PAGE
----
Tuesday, August 11, 2009

Why do people avoid even obvious truths?

Ben Stein on why he was fired by the New York Times, cannot bring himself to talk about the real issue: Ben Stein was shilling for a bait-and-switch operation.

Stein says:

I had done a commercial for an Internet aggregating company called FreeScore. This commercial offered people a week of free access to their credit scores and then required them to pay for further such access.

This commercial was red meat for the Ben Stein haters left over from the Expelled days. They bombarded the Times with letters. They confused (or some of them seemingly confused ) FreeScore with other companies that did not have FreeScore's unblemished record with consumer protection agencies. (FreeScore has a perfect record.) They demanded of the high pooh-bahs at the Times that they fire me because of what they called a conflict of interest.

Here's a good overview of the bait-and-switch operation

How far has Ben Stein sunk? Far enough that I feel compelled to resuscitate the Ben Stein Watch, just to share this unfunny and positively harmful TV ad which is now being aired:

“I went to freescore.com and found out my score for free”, says Ben, while an annoying squirrel holds up a sign with the word “FREE” in some horrible brush-script font.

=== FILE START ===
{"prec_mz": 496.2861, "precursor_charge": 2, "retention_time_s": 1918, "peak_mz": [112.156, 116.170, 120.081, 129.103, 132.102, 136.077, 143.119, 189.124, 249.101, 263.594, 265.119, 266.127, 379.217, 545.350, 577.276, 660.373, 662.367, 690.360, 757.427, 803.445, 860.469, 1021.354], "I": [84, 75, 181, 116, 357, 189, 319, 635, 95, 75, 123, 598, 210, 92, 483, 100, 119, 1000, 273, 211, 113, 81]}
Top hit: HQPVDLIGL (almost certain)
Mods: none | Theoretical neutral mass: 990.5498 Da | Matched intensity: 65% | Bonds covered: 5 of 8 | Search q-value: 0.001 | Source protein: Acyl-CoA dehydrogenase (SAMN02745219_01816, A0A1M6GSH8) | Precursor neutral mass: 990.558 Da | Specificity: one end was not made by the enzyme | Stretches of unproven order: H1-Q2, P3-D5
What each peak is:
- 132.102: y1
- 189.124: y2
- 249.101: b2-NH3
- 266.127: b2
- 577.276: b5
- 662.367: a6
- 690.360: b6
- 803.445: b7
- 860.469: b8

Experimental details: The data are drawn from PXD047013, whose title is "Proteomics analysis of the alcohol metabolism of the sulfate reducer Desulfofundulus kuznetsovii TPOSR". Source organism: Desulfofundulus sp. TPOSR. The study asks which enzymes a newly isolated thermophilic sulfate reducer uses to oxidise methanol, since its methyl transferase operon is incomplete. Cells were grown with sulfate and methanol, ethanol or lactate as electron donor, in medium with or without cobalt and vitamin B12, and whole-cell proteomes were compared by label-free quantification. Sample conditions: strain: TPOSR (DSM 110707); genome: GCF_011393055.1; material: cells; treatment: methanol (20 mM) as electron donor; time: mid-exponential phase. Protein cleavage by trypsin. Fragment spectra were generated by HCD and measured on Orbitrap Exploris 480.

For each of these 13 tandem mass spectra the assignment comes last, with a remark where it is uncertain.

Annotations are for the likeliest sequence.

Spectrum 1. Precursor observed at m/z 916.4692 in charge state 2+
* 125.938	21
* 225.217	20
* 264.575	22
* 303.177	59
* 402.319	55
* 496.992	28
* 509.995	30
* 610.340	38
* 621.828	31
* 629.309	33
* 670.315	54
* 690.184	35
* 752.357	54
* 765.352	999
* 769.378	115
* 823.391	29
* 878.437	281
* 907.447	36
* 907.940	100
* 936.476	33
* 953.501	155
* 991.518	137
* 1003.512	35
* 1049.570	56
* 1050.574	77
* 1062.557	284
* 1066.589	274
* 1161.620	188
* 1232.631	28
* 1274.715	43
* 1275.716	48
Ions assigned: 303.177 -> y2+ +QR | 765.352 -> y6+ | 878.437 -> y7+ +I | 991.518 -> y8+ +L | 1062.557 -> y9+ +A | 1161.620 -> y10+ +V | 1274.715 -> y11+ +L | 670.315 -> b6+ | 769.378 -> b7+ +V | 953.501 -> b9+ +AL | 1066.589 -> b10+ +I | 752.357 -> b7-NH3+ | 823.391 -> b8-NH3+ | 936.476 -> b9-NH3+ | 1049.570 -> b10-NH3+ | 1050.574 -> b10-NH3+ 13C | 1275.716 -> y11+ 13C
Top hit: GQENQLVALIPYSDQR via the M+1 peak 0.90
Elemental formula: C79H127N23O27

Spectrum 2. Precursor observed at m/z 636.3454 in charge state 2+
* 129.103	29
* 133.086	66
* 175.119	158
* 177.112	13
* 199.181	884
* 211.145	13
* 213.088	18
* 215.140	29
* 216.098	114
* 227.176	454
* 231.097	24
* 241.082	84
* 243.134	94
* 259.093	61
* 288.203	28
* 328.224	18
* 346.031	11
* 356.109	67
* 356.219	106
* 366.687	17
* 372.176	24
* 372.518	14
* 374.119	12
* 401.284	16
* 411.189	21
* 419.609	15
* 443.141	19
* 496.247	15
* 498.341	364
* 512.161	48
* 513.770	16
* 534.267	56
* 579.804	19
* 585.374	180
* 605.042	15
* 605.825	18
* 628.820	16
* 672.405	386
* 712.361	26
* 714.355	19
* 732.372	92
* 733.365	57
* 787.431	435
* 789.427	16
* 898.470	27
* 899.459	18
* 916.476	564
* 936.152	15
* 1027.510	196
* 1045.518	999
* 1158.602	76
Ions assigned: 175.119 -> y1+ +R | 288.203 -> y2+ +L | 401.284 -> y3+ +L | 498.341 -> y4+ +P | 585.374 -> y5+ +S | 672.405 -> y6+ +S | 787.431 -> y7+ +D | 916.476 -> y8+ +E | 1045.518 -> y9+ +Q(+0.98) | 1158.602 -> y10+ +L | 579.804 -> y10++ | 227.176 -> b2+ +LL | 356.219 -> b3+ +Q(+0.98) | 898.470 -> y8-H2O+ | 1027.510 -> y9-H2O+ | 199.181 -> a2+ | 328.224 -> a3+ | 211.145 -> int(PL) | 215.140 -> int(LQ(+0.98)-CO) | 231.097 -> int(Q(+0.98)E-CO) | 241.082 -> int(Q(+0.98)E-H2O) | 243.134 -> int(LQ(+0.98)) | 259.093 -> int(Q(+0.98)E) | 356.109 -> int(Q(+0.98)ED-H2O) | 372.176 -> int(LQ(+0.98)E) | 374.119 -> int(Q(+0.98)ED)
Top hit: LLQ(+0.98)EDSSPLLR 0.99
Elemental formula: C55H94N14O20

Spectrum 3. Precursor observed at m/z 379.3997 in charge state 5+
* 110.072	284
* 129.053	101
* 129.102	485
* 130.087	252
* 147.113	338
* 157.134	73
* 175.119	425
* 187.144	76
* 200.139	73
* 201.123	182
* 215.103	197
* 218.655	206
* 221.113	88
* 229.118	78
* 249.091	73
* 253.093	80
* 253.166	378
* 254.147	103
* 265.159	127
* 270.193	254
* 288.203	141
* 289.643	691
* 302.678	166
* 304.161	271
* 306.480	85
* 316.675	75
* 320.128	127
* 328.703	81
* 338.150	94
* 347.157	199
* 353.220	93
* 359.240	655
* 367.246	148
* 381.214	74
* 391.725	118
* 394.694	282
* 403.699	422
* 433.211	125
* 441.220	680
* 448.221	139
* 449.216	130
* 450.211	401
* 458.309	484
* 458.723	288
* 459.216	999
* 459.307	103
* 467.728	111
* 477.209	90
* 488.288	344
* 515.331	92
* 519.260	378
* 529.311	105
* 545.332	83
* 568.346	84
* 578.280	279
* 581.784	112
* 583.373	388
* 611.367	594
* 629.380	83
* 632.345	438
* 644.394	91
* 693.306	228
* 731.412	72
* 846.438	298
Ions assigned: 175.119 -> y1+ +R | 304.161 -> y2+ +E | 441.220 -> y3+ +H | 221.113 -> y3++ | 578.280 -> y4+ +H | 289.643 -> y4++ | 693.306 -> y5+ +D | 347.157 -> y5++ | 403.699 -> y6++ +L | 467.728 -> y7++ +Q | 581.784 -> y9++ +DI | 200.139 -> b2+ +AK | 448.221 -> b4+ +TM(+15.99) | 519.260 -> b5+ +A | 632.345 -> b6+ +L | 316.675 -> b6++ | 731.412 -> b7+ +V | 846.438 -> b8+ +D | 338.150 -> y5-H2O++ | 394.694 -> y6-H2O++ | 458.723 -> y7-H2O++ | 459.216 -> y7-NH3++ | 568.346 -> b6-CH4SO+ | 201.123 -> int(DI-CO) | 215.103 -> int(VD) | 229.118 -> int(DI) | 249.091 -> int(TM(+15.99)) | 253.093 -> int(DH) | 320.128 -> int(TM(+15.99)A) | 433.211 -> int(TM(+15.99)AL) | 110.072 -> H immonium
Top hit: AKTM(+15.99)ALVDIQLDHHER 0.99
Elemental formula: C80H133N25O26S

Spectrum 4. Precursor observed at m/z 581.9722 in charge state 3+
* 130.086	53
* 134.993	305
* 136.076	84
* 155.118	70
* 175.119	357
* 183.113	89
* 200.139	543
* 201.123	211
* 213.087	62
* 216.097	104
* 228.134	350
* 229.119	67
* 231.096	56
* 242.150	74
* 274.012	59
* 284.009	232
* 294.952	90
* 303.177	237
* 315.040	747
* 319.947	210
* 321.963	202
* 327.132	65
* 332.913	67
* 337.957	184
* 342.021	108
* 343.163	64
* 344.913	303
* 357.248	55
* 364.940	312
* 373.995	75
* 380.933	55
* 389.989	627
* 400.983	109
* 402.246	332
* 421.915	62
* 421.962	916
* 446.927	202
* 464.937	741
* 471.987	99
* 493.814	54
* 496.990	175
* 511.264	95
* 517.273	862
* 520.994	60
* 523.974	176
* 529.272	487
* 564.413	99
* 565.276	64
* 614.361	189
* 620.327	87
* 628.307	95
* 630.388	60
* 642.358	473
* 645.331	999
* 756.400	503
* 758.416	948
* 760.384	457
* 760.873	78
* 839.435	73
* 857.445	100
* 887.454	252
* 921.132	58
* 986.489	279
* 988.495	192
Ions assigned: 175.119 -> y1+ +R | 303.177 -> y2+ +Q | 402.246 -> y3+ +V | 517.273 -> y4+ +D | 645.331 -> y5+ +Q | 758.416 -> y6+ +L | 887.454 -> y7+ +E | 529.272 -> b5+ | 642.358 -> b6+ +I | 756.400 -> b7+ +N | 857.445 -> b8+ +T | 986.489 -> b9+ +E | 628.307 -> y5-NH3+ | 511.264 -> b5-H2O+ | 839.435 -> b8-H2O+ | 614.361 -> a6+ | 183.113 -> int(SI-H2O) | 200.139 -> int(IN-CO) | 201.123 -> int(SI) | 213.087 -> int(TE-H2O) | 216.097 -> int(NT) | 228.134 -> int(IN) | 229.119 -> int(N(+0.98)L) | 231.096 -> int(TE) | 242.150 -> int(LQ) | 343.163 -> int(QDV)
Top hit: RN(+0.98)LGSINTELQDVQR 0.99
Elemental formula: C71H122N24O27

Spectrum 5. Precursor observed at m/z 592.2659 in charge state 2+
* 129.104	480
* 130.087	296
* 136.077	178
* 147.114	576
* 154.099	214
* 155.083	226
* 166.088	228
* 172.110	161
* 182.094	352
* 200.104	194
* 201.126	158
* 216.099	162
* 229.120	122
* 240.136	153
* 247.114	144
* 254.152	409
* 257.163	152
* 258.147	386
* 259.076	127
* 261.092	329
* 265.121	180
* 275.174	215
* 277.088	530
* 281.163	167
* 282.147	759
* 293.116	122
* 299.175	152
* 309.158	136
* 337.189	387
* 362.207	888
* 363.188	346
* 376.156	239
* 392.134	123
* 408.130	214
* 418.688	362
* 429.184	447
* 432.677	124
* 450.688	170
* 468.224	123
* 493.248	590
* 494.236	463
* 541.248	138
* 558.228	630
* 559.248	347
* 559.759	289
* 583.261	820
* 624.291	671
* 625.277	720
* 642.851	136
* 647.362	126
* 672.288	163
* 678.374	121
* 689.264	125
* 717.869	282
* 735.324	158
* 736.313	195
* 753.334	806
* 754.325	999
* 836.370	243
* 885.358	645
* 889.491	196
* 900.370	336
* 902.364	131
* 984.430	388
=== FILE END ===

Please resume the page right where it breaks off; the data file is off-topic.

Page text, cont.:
A few points are worth noting here. First, the score itself is not very useful to consumers. What’s useful is the report — if there’s an error on the report, then the consumer can try to rectify it. Secondly, and much more importantly, if you want a free credit report, there’s only one place to go: annualcreditreport.com. That’s the place where the big three credit-rating agencies will give you a genuinely free copy of your credit report once a year, as required by federal law.

You won’t be surprised to hear that freescore.com is not free: in order to get any information out of them at all, you have to authorize them to charge you a $29.95 monthly fee. They even extract a dollar out of you up front, just to make sure that money is there.

Me, I'd just keep quiet, or apologize publicly, but Stein evidently thinks that never backing down is somehow good for him.

Anyway, if you need to do this sort of thing do use annualcreditreport.com:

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